The government’s position in Amnesty International appears to be in tension with its argument here. There, the government “argue[d] that the plaintiffs can obtain standing only by showing either that they have been monitored or that it is ‘effectively certain’ that they will be monitored.” Id. at 135. Shifting its position, the government argues here that Jewel lacks standing even if her communications were in fact captured and monitored. The government does not deny Jewel’s allegations but sidesteps the issue, asserting that “plaintiffs offer nothing other than bare speculation for their assertion that any surveillance is ongoing outside of [FISA Court] authorizations.” That approach conflates the ultimate merits question—whether the surveillance exceeded statutory or constitutional authority—with the threshold standing determination. [my emphasis]
And whether or not Jewel can prove she has standing under the terms of the statutes binding even the executive (of note, the 9th also reversed Walker’s dismissal of another plaintiff whose complaint he had deemed too vague), McKeown makes it clear that others may well clearly have that statutory standing–and have the right to sue as a result.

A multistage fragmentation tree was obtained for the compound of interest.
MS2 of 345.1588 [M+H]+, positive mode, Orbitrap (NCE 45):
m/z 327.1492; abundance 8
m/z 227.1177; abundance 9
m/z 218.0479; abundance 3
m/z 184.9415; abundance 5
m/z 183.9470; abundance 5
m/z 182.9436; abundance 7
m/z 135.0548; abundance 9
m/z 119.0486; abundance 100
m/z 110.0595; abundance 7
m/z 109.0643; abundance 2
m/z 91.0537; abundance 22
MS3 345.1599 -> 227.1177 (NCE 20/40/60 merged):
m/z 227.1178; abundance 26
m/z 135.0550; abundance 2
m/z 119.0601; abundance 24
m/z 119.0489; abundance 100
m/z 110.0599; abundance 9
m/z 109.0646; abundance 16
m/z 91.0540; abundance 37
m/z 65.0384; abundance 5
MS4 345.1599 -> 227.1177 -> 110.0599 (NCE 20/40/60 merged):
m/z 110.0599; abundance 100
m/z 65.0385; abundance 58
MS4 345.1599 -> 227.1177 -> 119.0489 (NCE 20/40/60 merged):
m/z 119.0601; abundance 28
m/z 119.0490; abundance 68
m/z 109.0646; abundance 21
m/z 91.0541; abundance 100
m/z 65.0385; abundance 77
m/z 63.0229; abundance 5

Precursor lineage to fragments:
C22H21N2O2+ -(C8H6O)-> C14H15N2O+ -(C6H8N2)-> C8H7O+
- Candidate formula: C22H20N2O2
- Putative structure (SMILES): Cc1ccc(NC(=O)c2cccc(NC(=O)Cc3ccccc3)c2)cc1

Hepting, read in isolation, upholds the notion that Congress can and did grant the telecoms immunity for their illegal cooperation in Bush’s illegal wiretap program.
But Hepting read together with Jewel holds that Congress’ authority to grant private citizens the right to sue when the government illegally wiretaps them is just as strong as its authority to grant private telecom companies immunity for cooperating in such illegal wiretapping.
In short, the 9th Circuit just said to the government that it could have one–telecom immunity–or another–immunity from citizens’ efforts for redress for illegal surveillance, but it can’t have both. The Executive doesn’t get to pick and choose when it wants to bow to the authority of Congress’ Article I powers.